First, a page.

There’s always so much discussion how little people know about diabetes.  How much more diabetes needs to be in the media.  “People just do not know about it.”  Yet celebrities and/or pseudo-celebrities CAPTURE the headlines with ridiculous feats of activity that just boggles the mind.  Perhaps we should have diabetes pull a few stunts to get into the headlines.

Ever notice how some major announcements by some of these people coincide with the opening of a movie, book, or television show……..trust me, it is NO accident.  It got me to wondering……..

“Diabetes parties all night with Kim and Justin in NYC Nightclub.”
“Diabetes……pregnant?  Seen wearing outfit with obvious baby bump.”
“Could diabetes be engaged…..seen sporting huge rock at sporting event.”
“Diabetes’ girlfriend DLo pregnant, and he could no be happier.”
“Diabetes twerks and sends text by accident to 12 million fans.”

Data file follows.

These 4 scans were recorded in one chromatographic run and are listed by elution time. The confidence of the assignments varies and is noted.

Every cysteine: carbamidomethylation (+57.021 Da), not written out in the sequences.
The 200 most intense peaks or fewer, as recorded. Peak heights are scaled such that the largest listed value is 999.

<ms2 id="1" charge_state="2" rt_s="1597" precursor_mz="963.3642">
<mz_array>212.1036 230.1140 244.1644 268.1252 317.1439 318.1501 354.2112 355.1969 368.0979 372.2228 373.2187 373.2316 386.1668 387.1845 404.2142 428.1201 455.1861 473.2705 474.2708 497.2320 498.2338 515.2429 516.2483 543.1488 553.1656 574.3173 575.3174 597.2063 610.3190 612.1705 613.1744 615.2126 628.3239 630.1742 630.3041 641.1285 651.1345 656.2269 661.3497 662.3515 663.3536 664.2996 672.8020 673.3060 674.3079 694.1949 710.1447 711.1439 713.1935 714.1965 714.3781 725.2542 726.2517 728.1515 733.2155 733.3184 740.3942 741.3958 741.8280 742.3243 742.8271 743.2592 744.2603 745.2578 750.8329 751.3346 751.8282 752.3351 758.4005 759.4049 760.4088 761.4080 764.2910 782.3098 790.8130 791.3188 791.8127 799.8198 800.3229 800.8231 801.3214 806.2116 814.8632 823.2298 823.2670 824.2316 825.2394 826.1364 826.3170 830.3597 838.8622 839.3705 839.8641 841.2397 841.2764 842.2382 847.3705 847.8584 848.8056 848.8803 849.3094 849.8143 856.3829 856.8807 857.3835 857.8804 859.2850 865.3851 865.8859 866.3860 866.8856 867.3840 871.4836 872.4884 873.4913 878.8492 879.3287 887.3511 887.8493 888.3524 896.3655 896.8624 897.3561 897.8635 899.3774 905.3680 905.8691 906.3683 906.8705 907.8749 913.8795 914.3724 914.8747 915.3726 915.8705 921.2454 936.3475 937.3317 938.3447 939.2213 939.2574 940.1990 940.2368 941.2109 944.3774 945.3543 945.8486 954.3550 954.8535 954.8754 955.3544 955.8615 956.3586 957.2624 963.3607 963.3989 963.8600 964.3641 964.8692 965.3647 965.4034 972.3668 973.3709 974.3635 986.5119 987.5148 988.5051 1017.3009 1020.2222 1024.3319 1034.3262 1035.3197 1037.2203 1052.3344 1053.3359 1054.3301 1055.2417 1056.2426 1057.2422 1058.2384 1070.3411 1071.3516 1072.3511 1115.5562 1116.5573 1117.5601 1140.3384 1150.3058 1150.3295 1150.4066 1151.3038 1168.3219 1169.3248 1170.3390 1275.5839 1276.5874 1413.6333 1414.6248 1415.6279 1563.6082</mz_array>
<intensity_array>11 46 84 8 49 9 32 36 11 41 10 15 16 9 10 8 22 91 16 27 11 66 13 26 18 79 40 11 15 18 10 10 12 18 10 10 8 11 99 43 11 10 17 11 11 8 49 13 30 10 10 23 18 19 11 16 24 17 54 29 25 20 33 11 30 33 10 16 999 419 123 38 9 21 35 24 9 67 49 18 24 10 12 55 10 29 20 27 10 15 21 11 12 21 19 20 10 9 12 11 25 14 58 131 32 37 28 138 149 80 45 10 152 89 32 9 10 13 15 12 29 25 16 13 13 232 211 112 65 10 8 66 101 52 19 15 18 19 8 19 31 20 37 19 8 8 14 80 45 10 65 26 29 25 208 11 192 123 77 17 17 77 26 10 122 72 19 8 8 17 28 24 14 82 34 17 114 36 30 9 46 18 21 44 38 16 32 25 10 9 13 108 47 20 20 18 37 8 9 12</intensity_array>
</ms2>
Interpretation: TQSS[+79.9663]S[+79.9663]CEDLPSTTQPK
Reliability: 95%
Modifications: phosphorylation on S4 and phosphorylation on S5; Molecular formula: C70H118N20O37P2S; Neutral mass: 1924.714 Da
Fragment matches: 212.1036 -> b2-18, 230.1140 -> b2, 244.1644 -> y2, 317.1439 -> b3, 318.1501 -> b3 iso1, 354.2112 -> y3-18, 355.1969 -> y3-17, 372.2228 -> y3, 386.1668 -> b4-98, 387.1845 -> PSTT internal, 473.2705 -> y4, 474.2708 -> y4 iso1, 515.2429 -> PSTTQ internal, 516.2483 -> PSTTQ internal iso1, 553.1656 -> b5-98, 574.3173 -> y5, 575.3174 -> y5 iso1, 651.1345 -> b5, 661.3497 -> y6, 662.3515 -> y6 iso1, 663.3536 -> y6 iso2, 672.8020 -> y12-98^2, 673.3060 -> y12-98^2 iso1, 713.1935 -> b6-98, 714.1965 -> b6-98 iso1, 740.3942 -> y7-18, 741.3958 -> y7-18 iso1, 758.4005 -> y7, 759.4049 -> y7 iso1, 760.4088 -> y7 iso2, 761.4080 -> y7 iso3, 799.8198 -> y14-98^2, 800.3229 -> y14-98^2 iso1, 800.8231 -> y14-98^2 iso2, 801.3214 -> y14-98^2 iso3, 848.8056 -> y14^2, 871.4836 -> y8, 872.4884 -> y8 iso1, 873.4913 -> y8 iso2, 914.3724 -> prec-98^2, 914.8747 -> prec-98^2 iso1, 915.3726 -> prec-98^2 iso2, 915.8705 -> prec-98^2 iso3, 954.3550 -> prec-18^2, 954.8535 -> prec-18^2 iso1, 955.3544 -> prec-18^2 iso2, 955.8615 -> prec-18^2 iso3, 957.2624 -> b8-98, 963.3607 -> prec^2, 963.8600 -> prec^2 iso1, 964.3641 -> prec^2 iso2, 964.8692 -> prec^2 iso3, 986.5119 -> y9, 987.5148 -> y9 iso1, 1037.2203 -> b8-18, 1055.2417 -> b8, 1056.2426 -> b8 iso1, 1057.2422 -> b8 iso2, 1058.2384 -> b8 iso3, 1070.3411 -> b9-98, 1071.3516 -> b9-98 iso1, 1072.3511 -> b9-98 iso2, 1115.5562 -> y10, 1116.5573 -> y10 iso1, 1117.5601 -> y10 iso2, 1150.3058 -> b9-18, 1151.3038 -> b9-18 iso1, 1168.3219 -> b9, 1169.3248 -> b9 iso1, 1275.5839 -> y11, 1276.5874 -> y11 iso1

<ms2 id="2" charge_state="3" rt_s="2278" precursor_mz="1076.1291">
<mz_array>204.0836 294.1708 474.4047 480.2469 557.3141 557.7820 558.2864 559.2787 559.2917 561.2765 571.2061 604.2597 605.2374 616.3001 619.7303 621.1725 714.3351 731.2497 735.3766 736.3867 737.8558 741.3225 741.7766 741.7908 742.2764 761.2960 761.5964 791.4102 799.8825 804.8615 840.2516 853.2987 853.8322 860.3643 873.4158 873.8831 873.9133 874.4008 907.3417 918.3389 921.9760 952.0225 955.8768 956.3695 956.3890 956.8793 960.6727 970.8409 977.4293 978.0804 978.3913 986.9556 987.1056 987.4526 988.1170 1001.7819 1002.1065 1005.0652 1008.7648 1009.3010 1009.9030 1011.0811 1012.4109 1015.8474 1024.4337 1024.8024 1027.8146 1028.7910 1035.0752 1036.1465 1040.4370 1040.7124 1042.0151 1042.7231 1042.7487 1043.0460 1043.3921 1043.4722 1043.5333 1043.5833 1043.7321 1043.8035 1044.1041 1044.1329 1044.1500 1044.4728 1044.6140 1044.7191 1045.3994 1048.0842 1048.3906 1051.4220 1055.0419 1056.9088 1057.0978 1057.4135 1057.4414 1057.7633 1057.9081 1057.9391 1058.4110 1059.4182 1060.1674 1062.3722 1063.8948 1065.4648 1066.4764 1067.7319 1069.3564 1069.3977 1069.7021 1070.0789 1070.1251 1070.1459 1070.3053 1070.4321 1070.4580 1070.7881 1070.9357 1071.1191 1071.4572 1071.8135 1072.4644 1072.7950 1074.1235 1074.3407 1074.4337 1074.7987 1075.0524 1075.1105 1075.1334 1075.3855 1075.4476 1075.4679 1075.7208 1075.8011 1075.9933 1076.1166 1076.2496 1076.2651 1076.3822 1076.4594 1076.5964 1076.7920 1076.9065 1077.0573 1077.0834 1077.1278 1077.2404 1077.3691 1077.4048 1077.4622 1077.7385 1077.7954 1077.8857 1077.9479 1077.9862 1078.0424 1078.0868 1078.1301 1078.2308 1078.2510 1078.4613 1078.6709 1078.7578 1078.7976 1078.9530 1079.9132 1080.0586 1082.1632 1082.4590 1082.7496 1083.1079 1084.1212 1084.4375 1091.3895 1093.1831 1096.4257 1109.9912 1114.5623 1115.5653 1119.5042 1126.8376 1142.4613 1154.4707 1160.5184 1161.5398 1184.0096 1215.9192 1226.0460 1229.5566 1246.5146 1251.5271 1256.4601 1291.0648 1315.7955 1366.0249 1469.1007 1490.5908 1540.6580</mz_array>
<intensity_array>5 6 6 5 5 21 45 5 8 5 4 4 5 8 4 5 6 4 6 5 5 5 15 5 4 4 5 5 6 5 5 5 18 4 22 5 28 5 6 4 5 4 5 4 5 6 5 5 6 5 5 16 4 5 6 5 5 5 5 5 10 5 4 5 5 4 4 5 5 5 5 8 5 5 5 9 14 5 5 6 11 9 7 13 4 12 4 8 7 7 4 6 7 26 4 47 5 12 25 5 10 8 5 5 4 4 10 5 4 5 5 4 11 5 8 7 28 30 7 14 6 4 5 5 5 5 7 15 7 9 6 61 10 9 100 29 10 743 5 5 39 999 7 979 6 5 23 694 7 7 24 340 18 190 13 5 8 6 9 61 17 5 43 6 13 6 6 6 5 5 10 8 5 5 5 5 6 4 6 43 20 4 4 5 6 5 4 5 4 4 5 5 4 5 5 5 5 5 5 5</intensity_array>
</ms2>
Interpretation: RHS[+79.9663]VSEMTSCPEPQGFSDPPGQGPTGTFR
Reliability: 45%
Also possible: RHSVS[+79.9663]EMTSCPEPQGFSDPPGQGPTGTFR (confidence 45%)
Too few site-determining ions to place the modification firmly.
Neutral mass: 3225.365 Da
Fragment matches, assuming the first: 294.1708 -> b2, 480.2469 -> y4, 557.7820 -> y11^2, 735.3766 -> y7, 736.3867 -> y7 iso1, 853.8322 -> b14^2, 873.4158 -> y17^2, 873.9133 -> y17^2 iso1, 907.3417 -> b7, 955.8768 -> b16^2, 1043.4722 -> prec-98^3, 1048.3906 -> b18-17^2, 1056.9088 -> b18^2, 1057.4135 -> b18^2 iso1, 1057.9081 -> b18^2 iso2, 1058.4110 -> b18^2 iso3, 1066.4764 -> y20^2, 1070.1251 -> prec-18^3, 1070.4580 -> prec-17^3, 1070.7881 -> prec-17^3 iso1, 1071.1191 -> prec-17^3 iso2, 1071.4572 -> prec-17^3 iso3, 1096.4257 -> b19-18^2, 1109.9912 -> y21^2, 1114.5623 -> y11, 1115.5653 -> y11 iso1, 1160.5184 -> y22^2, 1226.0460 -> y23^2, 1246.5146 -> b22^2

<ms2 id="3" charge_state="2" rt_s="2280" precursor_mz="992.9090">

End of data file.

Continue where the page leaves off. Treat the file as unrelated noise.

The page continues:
“Diabetes in car accident….and pays off lady’s mortgage.”
“Diabetes gives outrageous interview on Tonight Show….jumps up on desk.”

See how it works?  Many people have been attributed with saying, I don’t care what the newspapers say as long as they spell my name correctly. (Mae West, PT Barnum, WC Fields and more).  So as long as it is outrageous, they will print it.

Hmmmmmmmmmmmmmm……….
Impacting millions
Costing billions
Causing heartaches
Costing Lives
Tearing apart families
None of that worthy of headlines………that what we have here?

I’m at a loss then.

Think I’ll check-in and see what Khloe is doing tonight??????????

I am a diabetes dad.
Please visit my Diabetes Dad FB Page and hit ‘like’.